While it is not true that only artists understand art, for there are in every generation some people who not only understand it but also enhance its reach by appreciation, there is a freemasonry among us. We stand shoulder to shoulder, generation to generation.
“The great writer’s gift to a reader is to make him a better writer.”
By Maria Popova
“Stories,” Neil Gaiman asserted in his wonderful lecture on what makes stories last, “are genuinely symbiotic organisms that we live with, that allow human beings to advance.” But what is the natural selection of these organisms — what makes the ones that endure fit for survival? What, in other words, makes a great story?
In an immensely insightful piece titled “Two Modes of Thought,” Bruner writes:
There are two modes of cognitive functioning, two modes of thought, each providing distinctive ways of ordering experience, of constructing reality. The two (though complementary) are irreducible to one another. Efforts to reduce one mode to the other or to ignore one at the expense of the other inevitably fail to capture the rich diversity of thought.
Each of the ways of knowing, moreover, has operating principles of its own and its own criteria of well-formedness. They differ radically in their procedures for verification. A good story and a well-formed argument are different natural kinds. Both can be used as means for convincing another. Yet what they convince of is fundamentally different: arguments convince one of their truth, stories of their lifelikeness. The one verifies by eventual appeal to procedures for establishing formal and empirical proof. The other establishes not truth but verisimilitude.
A story (allegedly true or allegedly fictional) is judged for its goodness as a story by criteria that are of a different kind from those used to judge a logical argument as adequate or correct.
Bruner calls these two contrasting modes the paradigmatic or logico-scientific, characterized by a mathematical framework of analysis and explanation, and the narrative. Each, he argues, is animated by a different kind of imagination:
The imaginative application of the paradigmatic mode leads to good theory, tight analysis, logical proof, sound argument, and empirical discovery guided by reasoned hypothesis. But paradigmatic “imagination” (or intuition) is not the same as the imagination of the novelist or poet. Rather, it is the ability to see possible formal connections before one is able to prove them in any formal way.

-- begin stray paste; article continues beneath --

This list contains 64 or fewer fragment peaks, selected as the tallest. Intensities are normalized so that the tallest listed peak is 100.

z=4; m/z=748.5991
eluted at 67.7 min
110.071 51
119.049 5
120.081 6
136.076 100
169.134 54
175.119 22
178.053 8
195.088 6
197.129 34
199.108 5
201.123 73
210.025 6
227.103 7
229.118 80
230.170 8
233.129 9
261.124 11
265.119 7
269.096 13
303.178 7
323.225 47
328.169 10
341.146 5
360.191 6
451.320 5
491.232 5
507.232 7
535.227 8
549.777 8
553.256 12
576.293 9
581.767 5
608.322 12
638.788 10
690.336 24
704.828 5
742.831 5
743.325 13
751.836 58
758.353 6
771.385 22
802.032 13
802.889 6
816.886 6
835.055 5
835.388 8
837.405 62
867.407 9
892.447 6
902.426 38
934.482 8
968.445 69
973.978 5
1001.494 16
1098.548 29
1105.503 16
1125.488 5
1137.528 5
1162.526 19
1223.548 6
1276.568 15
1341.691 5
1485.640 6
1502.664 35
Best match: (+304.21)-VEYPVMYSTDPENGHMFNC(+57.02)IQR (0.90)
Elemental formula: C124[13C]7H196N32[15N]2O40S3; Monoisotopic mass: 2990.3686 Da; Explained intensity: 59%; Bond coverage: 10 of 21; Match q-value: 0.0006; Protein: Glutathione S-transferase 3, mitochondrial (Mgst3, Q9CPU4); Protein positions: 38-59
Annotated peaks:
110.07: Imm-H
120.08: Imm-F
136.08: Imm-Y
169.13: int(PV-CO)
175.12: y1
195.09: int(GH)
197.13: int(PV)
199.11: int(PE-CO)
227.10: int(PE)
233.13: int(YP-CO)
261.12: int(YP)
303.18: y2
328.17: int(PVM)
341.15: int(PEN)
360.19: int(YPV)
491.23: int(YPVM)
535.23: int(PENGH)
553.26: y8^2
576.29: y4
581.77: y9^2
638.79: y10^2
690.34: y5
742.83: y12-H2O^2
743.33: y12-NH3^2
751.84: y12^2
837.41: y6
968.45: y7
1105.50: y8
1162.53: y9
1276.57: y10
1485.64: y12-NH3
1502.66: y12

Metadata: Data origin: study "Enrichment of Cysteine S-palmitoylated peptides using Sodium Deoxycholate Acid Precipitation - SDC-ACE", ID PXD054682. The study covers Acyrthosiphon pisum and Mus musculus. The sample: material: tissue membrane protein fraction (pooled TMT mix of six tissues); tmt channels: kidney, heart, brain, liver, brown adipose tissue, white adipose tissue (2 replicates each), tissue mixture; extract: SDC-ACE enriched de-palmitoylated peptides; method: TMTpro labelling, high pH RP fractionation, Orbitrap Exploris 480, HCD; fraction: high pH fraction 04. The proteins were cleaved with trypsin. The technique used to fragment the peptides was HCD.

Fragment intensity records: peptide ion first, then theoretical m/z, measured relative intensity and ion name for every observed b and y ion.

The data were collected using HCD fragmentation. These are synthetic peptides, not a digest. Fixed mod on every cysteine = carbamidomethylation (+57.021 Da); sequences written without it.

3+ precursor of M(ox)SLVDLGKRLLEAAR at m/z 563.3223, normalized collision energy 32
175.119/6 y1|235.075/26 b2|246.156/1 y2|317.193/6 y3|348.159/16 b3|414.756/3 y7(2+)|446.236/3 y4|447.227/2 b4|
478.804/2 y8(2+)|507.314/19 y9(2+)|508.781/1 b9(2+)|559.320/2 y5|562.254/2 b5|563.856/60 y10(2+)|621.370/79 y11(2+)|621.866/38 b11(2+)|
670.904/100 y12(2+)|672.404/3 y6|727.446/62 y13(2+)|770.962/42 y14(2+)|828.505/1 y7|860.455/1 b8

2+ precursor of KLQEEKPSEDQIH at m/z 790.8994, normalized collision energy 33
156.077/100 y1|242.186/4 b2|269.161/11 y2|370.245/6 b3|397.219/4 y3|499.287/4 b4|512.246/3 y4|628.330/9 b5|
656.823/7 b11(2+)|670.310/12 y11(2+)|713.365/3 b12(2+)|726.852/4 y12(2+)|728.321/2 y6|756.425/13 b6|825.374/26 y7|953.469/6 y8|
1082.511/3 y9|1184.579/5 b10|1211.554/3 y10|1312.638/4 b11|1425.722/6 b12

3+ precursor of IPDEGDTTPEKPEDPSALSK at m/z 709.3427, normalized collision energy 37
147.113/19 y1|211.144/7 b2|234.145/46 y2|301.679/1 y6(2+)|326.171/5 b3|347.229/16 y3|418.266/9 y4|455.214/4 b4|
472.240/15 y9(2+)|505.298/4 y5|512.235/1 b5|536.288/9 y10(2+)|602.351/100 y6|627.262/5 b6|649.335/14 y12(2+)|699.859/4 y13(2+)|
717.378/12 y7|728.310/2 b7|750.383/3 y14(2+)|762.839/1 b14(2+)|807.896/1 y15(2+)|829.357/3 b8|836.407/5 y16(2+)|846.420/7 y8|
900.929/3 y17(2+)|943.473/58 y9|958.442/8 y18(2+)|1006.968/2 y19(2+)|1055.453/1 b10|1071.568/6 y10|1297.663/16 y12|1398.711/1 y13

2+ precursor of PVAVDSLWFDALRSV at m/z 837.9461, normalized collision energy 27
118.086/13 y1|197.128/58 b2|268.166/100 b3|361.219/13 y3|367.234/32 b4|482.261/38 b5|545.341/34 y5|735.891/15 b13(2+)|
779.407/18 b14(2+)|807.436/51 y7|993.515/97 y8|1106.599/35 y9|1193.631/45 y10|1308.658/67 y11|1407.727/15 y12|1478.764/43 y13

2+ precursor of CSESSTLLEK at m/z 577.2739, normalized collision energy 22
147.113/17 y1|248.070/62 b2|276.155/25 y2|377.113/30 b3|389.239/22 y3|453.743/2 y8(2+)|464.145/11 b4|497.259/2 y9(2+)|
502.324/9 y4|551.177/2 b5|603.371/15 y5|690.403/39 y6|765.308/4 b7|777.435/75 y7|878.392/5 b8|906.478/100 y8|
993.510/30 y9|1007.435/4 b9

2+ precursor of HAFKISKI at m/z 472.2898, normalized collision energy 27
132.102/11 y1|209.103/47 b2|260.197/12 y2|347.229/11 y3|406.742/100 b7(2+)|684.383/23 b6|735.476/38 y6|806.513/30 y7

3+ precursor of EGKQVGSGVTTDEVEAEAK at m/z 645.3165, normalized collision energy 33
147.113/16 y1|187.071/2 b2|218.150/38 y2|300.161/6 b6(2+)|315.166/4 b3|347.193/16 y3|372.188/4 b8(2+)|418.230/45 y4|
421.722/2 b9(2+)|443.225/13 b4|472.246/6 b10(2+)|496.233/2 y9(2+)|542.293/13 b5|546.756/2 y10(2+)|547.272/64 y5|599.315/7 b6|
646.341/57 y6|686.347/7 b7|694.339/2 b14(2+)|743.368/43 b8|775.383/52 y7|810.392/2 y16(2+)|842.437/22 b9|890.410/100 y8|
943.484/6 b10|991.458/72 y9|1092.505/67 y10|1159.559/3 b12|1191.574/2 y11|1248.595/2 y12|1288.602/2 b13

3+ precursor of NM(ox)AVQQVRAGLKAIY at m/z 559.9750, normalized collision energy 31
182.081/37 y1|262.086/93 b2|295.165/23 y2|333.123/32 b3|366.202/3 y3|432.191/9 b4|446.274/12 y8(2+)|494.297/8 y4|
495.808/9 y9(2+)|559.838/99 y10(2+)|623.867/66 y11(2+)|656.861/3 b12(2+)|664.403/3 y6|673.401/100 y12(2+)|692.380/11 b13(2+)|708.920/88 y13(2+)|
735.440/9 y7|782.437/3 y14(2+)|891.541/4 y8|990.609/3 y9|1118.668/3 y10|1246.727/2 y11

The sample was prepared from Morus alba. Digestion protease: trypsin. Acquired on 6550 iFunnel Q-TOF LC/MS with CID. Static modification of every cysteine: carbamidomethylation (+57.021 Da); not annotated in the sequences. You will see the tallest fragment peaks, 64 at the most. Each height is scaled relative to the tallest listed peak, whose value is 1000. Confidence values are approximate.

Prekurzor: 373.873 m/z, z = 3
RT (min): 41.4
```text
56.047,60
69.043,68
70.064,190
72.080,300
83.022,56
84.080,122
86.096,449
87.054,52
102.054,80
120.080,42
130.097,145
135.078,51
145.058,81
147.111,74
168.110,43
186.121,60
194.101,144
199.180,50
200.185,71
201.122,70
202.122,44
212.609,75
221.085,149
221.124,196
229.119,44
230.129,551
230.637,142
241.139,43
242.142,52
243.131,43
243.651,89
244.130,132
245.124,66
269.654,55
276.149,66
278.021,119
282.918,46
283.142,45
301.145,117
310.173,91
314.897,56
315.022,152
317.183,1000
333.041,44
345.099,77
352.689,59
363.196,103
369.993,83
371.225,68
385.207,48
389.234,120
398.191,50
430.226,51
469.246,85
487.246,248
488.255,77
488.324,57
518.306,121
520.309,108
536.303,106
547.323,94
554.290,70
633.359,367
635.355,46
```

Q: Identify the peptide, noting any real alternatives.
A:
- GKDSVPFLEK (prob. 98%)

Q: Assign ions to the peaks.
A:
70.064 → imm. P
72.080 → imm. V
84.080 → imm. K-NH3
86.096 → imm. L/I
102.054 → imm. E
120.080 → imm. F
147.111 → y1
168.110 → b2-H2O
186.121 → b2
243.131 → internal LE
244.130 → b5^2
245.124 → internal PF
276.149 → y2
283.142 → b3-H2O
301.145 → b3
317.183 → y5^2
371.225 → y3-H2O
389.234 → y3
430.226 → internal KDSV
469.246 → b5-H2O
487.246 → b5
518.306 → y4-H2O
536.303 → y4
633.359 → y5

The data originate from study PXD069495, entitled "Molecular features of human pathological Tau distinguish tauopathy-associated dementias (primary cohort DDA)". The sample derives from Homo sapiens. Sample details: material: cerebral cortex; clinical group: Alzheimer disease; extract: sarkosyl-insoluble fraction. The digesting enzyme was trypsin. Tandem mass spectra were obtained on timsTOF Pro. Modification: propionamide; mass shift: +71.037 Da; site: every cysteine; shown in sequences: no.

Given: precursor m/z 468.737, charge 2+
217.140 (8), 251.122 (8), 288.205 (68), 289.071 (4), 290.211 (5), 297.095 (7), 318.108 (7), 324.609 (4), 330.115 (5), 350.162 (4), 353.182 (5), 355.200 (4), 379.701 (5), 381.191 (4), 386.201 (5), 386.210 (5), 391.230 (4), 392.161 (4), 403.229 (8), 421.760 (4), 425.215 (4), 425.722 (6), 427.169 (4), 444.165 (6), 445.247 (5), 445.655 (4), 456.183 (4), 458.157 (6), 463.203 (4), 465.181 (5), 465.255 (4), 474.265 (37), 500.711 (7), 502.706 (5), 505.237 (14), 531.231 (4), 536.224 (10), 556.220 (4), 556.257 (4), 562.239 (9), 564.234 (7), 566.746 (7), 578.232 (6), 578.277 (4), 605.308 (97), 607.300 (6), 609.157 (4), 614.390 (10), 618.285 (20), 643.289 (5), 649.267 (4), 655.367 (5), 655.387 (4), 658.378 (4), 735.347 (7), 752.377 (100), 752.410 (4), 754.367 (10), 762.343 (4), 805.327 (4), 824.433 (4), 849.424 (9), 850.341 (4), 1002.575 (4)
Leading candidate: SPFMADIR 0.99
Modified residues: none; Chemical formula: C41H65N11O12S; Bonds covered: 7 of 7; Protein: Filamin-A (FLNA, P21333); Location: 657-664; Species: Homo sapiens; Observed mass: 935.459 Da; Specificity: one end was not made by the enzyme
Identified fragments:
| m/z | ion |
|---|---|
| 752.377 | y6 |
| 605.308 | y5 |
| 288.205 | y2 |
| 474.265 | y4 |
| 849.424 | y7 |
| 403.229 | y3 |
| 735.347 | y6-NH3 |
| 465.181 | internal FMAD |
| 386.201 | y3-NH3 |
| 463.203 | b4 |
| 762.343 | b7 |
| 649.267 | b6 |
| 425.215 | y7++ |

The imaginative application of the narrative mode leads instead to good stories, gripping drama, believable (though not necessarily “true”) historical accounts. It deals in human or human-like intention and action and the vicissitudes and consequences that mark their course. It strives to put its timeless miracles into the particulars of experience, and to locate the experience in time and place.
In contrast to our vast knowledge of how science and logical reasoning proceed, we know precious little in any formal sense about how to make good stories.
Perhaps one of the reasons for this is that story must construct two landscapes simultaneously. One is the landscape of action, where the constituents are the arguments of action: agent, intention or goal, situation, instrument, something corresponding to a “story grammar.” The other landscape is the landscape of consciousness: what those involved in the action know, think, or feel, or do not know, think, or feel.
Bruner considers the singular landscape of narrative:
Narrative deals with the vicissitudes of human intentions. And since there are myriad intentions and endless ways for them to run into trouble — or so it would seem — there should be endless kinds of stories. But, surprisingly, this seems not to be the case.
We would do well with as loose fitting a constraint as we can manage concerning what a story must “be” to be a story. And the one that strikes me as most serviceable is the one with which we began: narrative deals with the vicissitudes of intention.